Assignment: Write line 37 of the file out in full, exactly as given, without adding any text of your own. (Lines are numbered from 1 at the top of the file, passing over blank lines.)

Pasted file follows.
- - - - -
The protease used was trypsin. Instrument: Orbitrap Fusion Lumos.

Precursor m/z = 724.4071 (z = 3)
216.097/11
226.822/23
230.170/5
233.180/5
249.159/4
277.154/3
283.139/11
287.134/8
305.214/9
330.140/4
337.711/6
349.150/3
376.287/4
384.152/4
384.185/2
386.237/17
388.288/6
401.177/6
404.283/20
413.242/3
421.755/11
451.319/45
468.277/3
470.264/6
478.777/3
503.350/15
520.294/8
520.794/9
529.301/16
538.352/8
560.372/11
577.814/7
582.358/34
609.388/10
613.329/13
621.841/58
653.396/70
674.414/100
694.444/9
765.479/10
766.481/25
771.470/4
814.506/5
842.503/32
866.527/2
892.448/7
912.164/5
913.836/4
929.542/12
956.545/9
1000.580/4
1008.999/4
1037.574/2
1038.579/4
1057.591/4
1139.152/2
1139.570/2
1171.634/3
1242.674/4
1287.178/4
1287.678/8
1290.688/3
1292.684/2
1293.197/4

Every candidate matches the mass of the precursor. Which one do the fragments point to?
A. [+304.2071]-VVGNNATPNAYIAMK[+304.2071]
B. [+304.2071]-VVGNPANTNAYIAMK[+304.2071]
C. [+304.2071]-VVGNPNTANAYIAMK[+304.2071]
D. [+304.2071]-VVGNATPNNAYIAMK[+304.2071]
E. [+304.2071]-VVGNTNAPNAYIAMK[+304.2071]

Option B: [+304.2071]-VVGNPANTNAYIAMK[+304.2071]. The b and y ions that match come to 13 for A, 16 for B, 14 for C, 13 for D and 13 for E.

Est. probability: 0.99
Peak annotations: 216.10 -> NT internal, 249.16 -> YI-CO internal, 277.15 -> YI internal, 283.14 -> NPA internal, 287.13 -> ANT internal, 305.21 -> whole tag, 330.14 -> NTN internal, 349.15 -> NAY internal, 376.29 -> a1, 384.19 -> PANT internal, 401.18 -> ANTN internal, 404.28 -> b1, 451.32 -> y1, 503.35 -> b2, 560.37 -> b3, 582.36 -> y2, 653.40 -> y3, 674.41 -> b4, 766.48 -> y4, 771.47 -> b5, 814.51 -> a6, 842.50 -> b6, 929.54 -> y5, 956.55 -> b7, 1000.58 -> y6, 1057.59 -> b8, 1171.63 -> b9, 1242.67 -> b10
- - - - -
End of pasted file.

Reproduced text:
613.329/13